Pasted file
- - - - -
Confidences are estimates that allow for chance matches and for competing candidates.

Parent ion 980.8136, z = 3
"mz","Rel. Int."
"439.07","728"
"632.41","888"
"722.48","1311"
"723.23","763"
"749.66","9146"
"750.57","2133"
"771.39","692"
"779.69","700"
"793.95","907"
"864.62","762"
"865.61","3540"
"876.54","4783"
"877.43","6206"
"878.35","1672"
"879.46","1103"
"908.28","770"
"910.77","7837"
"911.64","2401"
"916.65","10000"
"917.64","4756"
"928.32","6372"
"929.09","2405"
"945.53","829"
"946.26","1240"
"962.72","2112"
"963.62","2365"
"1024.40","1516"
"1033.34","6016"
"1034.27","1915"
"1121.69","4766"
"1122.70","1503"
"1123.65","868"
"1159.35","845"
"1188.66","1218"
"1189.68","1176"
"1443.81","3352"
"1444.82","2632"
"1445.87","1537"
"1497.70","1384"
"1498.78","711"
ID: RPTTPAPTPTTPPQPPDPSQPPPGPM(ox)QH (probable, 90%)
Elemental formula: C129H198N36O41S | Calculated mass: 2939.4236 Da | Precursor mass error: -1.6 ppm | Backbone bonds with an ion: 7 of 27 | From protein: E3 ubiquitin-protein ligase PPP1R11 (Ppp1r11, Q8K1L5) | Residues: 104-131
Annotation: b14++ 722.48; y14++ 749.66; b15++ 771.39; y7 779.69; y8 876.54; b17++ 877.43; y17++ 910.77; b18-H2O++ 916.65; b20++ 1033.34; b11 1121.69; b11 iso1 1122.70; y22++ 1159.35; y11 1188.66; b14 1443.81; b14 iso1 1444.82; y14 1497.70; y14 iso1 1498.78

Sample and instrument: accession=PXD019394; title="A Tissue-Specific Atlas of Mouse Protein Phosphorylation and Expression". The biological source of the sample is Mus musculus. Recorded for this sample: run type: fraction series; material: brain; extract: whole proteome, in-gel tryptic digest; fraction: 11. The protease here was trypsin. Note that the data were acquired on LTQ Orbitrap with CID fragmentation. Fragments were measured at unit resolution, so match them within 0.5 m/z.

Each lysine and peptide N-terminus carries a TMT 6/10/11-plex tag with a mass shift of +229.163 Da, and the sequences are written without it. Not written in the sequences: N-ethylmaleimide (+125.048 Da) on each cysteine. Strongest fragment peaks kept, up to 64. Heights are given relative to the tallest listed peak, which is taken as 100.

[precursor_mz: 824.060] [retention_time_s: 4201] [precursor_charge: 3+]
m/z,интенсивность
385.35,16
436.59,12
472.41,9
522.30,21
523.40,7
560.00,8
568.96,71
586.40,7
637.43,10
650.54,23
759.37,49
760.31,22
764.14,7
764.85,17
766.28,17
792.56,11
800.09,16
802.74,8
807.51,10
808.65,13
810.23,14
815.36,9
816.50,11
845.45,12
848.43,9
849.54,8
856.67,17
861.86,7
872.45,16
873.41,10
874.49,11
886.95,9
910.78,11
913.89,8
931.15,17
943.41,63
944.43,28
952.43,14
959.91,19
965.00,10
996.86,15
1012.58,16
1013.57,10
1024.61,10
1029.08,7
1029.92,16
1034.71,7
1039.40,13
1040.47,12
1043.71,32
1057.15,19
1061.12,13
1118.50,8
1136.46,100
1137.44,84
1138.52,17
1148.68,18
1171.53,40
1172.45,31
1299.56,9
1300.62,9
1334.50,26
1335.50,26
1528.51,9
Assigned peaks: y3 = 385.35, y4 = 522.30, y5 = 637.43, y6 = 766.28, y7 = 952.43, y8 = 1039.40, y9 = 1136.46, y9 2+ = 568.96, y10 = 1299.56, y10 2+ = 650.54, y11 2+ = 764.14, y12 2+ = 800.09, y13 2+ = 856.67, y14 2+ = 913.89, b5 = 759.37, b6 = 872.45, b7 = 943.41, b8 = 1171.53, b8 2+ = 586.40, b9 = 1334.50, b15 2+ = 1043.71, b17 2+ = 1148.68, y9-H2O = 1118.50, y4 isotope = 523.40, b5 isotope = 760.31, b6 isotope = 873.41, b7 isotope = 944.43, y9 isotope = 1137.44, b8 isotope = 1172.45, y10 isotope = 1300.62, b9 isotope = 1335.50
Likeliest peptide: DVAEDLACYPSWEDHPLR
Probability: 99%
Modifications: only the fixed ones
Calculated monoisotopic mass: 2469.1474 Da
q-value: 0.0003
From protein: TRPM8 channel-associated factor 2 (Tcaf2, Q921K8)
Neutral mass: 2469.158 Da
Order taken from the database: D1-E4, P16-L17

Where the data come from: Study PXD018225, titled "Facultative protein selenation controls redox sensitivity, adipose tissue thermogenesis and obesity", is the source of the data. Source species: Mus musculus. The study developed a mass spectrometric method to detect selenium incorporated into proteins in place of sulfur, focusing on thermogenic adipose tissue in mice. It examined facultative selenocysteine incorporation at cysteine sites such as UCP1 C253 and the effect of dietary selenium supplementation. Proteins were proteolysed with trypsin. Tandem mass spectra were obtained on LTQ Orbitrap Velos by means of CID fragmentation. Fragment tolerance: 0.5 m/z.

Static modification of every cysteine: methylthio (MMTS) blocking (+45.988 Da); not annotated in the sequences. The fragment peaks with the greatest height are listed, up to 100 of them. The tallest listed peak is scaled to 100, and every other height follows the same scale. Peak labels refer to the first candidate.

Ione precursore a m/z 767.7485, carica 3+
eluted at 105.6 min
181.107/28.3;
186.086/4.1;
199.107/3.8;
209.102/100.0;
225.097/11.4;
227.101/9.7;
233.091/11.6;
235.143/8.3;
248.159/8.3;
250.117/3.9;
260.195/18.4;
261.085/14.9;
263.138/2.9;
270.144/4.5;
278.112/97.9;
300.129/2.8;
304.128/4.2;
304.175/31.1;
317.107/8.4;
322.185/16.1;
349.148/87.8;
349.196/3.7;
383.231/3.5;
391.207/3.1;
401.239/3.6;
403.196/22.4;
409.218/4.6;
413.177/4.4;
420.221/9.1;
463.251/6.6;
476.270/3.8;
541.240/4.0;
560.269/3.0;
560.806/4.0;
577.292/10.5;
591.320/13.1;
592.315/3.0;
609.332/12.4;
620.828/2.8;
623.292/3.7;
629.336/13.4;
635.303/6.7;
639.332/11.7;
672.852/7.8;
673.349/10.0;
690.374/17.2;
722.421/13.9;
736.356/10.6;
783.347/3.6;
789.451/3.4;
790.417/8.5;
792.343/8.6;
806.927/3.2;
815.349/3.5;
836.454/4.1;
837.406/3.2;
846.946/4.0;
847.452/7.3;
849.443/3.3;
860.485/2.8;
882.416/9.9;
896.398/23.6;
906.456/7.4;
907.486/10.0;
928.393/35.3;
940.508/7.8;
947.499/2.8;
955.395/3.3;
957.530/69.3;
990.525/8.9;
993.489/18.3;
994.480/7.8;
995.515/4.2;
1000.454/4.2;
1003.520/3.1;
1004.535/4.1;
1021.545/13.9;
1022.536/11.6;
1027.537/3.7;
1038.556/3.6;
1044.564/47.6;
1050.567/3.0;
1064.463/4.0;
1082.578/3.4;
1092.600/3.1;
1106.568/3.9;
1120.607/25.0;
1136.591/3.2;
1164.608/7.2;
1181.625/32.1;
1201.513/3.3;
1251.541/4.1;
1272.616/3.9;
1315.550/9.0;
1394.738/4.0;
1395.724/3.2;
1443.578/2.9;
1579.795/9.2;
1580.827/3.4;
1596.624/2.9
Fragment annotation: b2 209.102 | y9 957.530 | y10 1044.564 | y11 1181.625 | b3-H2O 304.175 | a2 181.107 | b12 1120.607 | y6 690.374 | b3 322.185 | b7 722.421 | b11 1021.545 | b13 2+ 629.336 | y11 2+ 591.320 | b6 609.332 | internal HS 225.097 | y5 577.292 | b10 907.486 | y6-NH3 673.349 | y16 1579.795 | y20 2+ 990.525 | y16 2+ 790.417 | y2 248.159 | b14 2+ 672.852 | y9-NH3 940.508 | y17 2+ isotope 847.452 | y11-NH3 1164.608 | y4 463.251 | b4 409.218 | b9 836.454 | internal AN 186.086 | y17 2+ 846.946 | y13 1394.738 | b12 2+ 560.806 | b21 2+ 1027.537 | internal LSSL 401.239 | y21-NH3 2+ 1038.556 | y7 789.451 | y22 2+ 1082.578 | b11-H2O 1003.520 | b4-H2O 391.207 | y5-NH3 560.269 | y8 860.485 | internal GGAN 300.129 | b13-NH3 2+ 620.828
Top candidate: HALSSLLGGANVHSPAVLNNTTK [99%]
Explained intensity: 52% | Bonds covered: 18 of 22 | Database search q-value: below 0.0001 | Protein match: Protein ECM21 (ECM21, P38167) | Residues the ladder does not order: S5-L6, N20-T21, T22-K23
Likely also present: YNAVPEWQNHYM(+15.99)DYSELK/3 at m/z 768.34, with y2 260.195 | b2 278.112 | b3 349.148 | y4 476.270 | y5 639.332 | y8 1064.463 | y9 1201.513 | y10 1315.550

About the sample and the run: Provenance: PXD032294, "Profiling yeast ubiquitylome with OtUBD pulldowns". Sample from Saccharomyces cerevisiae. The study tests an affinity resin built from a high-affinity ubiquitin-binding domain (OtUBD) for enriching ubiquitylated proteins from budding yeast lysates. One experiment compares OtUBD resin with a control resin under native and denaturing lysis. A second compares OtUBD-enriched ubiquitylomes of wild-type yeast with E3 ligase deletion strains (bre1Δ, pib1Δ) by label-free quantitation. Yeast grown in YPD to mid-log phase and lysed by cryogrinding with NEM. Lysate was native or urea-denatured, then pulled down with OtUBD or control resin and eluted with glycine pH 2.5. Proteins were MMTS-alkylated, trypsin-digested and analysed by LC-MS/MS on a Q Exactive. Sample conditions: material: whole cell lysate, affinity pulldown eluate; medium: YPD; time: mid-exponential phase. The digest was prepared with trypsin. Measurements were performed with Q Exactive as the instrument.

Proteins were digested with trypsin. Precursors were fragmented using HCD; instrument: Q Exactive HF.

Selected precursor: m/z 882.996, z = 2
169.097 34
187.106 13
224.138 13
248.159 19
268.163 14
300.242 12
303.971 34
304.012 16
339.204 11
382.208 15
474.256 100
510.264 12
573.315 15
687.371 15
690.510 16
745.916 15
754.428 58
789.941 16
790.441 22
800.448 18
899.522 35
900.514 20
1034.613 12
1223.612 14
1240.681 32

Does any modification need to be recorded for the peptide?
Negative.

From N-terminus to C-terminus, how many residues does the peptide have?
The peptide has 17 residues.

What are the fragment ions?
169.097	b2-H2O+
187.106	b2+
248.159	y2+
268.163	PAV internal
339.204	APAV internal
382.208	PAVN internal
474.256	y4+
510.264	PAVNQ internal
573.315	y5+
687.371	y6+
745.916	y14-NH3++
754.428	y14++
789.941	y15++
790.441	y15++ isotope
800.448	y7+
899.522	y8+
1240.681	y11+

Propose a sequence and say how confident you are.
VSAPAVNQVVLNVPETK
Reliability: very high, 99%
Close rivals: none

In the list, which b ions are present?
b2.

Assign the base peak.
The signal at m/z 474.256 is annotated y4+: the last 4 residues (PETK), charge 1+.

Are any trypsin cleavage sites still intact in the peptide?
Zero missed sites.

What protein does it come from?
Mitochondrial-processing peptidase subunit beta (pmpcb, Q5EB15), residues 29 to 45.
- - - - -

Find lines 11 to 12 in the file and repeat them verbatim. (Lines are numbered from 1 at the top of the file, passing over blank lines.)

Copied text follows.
"779.69","700"
"793.95","907"